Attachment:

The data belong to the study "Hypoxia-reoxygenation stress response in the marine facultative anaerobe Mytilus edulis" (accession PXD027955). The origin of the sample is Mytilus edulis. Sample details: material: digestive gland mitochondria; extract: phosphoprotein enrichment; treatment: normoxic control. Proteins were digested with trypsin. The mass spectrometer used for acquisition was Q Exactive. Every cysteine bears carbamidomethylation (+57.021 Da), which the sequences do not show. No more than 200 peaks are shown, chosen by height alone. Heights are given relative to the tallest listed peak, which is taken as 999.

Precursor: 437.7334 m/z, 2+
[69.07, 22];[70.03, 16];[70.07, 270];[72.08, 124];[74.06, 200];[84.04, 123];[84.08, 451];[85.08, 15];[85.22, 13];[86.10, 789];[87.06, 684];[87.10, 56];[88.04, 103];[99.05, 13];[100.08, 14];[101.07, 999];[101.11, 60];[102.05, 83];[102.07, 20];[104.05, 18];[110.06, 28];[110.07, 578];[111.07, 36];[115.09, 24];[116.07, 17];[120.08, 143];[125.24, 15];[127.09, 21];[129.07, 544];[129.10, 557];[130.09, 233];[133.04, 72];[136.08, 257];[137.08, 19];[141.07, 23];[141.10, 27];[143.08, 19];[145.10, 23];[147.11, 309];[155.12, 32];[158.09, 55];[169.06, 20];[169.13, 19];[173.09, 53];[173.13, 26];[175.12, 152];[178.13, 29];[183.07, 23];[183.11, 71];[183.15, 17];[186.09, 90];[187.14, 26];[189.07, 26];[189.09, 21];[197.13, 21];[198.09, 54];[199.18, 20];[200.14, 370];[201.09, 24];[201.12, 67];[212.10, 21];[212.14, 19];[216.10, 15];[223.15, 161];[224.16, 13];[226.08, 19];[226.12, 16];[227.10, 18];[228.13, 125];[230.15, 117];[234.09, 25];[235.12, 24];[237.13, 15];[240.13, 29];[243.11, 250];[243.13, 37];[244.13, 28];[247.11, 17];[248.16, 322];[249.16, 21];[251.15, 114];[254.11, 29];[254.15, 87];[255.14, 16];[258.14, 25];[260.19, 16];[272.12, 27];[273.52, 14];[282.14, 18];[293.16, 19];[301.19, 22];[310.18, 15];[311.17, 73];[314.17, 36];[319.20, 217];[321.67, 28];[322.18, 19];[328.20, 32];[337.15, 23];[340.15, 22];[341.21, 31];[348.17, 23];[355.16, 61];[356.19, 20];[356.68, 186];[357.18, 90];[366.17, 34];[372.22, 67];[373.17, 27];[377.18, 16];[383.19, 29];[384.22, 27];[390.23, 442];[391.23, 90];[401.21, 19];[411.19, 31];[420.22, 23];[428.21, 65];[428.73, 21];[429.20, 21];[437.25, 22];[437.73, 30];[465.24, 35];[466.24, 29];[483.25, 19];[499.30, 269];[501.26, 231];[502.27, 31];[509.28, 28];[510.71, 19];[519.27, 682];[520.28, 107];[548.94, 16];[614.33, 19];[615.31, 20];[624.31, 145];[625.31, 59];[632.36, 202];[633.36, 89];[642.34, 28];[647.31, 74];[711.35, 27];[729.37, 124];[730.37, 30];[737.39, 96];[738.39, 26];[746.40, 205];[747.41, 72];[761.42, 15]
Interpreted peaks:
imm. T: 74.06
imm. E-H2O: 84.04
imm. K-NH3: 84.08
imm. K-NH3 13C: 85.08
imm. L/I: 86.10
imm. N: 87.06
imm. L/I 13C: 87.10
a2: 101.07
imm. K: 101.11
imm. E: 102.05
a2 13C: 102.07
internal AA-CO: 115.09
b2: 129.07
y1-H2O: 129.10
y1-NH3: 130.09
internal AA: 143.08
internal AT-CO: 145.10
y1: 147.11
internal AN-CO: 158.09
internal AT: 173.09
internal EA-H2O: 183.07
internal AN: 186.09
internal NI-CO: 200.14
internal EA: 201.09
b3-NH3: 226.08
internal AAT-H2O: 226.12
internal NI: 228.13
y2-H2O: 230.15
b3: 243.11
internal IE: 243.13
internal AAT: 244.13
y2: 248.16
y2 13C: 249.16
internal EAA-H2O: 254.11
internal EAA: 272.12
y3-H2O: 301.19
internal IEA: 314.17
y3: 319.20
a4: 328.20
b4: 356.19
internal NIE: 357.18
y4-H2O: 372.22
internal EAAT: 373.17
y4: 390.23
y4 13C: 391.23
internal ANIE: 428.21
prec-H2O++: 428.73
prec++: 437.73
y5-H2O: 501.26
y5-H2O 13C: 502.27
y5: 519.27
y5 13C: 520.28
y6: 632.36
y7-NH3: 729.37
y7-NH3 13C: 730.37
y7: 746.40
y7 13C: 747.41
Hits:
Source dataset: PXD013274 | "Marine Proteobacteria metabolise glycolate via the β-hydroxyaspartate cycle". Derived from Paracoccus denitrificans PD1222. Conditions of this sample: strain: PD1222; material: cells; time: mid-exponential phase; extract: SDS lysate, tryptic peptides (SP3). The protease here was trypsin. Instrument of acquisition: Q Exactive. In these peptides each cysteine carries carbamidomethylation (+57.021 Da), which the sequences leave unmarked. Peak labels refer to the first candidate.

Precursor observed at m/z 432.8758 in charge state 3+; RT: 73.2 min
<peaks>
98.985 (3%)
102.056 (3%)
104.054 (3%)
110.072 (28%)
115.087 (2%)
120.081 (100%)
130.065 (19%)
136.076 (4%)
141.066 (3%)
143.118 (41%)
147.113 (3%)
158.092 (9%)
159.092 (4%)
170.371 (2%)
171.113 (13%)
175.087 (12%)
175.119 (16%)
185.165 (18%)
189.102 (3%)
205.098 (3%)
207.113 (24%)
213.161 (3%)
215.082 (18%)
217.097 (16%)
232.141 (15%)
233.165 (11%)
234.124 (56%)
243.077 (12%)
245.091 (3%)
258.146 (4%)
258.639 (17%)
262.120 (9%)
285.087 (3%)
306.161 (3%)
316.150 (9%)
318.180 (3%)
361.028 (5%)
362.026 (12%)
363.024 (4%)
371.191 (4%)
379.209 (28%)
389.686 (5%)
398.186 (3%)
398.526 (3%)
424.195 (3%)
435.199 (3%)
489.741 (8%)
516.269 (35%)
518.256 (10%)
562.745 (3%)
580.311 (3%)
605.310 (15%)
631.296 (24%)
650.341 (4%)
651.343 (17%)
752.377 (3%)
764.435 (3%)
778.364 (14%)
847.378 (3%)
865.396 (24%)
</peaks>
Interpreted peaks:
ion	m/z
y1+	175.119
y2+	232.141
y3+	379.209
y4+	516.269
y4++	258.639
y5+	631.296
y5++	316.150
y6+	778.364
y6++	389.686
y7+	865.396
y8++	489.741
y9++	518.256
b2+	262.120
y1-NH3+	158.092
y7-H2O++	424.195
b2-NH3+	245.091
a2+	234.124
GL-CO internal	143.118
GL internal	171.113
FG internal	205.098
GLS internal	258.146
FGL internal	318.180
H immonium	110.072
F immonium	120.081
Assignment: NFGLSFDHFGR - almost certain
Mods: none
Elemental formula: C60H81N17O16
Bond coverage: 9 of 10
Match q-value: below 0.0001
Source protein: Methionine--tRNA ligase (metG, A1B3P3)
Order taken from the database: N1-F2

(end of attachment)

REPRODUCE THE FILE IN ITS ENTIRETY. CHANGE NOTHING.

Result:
The data belong to the study "Hypoxia-reoxygenation stress response in the marine facultative anaerobe Mytilus edulis" (accession PXD027955). The origin of the sample is Mytilus edulis. Sample details: material: digestive gland mitochondria; extract: phosphoprotein enrichment; treatment: normoxic control. Proteins were digested with trypsin. The mass spectrometer used for acquisition was Q Exactive. Every cysteine bears carbamidomethylation (+57.021 Da), which the sequences do not show. No more than 200 peaks are shown, chosen by height alone. Heights are given relative to the tallest listed peak, which is taken as 999.

Precursor: 437.7334 m/z, 2+
[69.07, 22];[70.03, 16];[70.07, 270];[72.08, 124];[74.06, 200];[84.04, 123];[84.08, 451];[85.08, 15];[85.22, 13];[86.10, 789];[87.06, 684];[87.10, 56];[88.04, 103];[99.05, 13];[100.08, 14];[101.07, 999];[101.11, 60];[102.05, 83];[102.07, 20];[104.05, 18];[110.06, 28];[110.07, 578];[111.07, 36];[115.09, 24];[116.07, 17];[120.08, 143];[125.24, 15];[127.09, 21];[129.07, 544];[129.10, 557];[130.09, 233];[133.04, 72];[136.08, 257];[137.08, 19];[141.07, 23];[141.10, 27];[143.08, 19];[145.10, 23];[147.11, 309];[155.12, 32];[158.09, 55];[169.06, 20];[169.13, 19];[173.09, 53];[173.13, 26];[175.12, 152];[178.13, 29];[183.07, 23];[183.11, 71];[183.15, 17];[186.09, 90];[187.14, 26];[189.07, 26];[189.09, 21];[197.13, 21];[198.09, 54];[199.18, 20];[200.14, 370];[201.09, 24];[201.12, 67];[212.10, 21];[212.14, 19];[216.10, 15];[223.15, 161];[224.16, 13];[226.08, 19];[226.12, 16];[227.10, 18];[228.13, 125];[230.15, 117];[234.09, 25];[235.12, 24];[237.13, 15];[240.13, 29];[243.11, 250];[243.13, 37];[244.13, 28];[247.11, 17];[248.16, 322];[249.16, 21];[251.15, 114];[254.11, 29];[254.15, 87];[255.14, 16];[258.14, 25];[260.19, 16];[272.12, 27];[273.52, 14];[282.14, 18];[293.16, 19];[301.19, 22];[310.18, 15];[311.17, 73];[314.17, 36];[319.20, 217];[321.67, 28];[322.18, 19];[328.20, 32];[337.15, 23];[340.15, 22];[341.21, 31];[348.17, 23];[355.16, 61];[356.19, 20];[356.68, 186];[357.18, 90];[366.17, 34];[372.22, 67];[373.17, 27];[377.18, 16];[383.19, 29];[384.22, 27];[390.23, 442];[391.23, 90];[401.21, 19];[411.19, 31];[420.22, 23];[428.21, 65];[428.73, 21];[429.20, 21];[437.25, 22];[437.73, 30];[465.24, 35];[466.24, 29];[483.25, 19];[499.30, 269];[501.26, 231];[502.27, 31];[509.28, 28];[510.71, 19];[519.27, 682];[520.28, 107];[548.94, 16];[614.33, 19];[615.31, 20];[624.31, 145];[625.31, 59];[632.36, 202];[633.36, 89];[642.34, 28];[647.31, 74];[711.35, 27];[729.37, 124];[730.37, 30];[737.39, 96];[738.39, 26];[746.40, 205];[747.41, 72];[761.42, 15]
Interpreted peaks:
imm. T: 74.06
imm. E-H2O: 84.04
imm. K-NH3: 84.08
imm. K-NH3 13C: 85.08
imm. L/I: 86.10
imm. N: 87.06
imm. L/I 13C: 87.10
a2: 101.07
imm. K: 101.11
imm. E: 102.05
a2 13C: 102.07
internal AA-CO: 115.09
b2: 129.07
y1-H2O: 129.10
y1-NH3: 130.09
internal AA: 143.08
internal AT-CO: 145.10
y1: 147.11
internal AN-CO: 158.09
internal AT: 173.09
internal EA-H2O: 183.07
internal AN: 186.09
internal NI-CO: 200.14
internal EA: 201.09
b3-NH3: 226.08
internal AAT-H2O: 226.12
internal NI: 228.13
y2-H2O: 230.15
b3: 243.11
internal IE: 243.13
internal AAT: 244.13
y2: 248.16
y2 13C: 249.16
internal EAA-H2O: 254.11
internal EAA: 272.12
y3-H2O: 301.19
internal IEA: 314.17
y3: 319.20
a4: 328.20
b4: 356.19
internal NIE: 357.18
y4-H2O: 372.22
internal EAAT: 373.17
y4: 390.23
y4 13C: 391.23
internal ANIE: 428.21
prec-H2O++: 428.73
prec++: 437.73
y5-H2O: 501.26
y5-H2O 13C: 502.27
y5: 519.27
y5 13C: 520.28
y6: 632.36
y7-NH3: 729.37
y7-NH3 13C: 730.37
y7: 746.40
y7 13C: 747.41
Hits:
Source dataset: PXD013274 | "Marine Proteobacteria metabolise glycolate via the β-hydroxyaspartate cycle". Derived from Paracoccus denitrificans PD1222. Conditions of this sample: strain: PD1222; material: cells; time: mid-exponential phase; extract: SDS lysate, tryptic peptides (SP3). The protease here was trypsin. Instrument of acquisition: Q Exactive. In these peptides each cysteine carries carbamidomethylation (+57.021 Da), which the sequences leave unmarked. Peak labels refer to the first candidate.

Precursor observed at m/z 432.8758 in charge state 3+; RT: 73.2 min
<peaks>
98.985 (3%)
102.056 (3%)
104.054 (3%)
110.072 (28%)
115.087 (2%)
120.081 (100%)
130.065 (19%)
136.076 (4%)
141.066 (3%)
143.118 (41%)
147.113 (3%)
158.092 (9%)
159.092 (4%)
170.371 (2%)
171.113 (13%)
175.087 (12%)
175.119 (16%)
185.165 (18%)
189.102 (3%)
205.098 (3%)
207.113 (24%)
213.161 (3%)
215.082 (18%)
217.097 (16%)
232.141 (15%)
233.165 (11%)
234.124 (56%)
243.077 (12%)
245.091 (3%)
258.146 (4%)
258.639 (17%)
262.120 (9%)
285.087 (3%)
306.161 (3%)
316.150 (9%)
318.180 (3%)
361.028 (5%)
362.026 (12%)
363.024 (4%)
371.191 (4%)
379.209 (28%)
389.686 (5%)
398.186 (3%)
398.526 (3%)
424.195 (3%)
435.199 (3%)
489.741 (8%)
516.269 (35%)
518.256 (10%)
562.745 (3%)
580.311 (3%)
605.310 (15%)
631.296 (24%)
650.341 (4%)
651.343 (17%)
752.377 (3%)
764.435 (3%)
778.364 (14%)
847.378 (3%)
865.396 (24%)
</peaks>
Interpreted peaks:
ion	m/z
y1+	175.119
y2+	232.141
y3+	379.209
y4+	516.269
y4++	258.639
y5+	631.296
y5++	316.150
y6+	778.364
y6++	389.686
y7+	865.396
y8++	489.741
y9++	518.256
b2+	262.120
y1-NH3+	158.092
y7-H2O++	424.195
b2-NH3+	245.091
a2+	234.124
GL-CO internal	143.118
GL internal	171.113
FG internal	205.098
GLS internal	258.146
FGL internal	318.180
H immonium	110.072
F immonium	120.081
Assignment: NFGLSFDHFGR - almost certain
Mods: none
Elemental formula: C60H81N17O16
Bond coverage: 9 of 10
Match q-value: below 0.0001
Source protein: Methionine--tRNA ligase (metG, A1B3P3)
Order taken from the database: N1-F2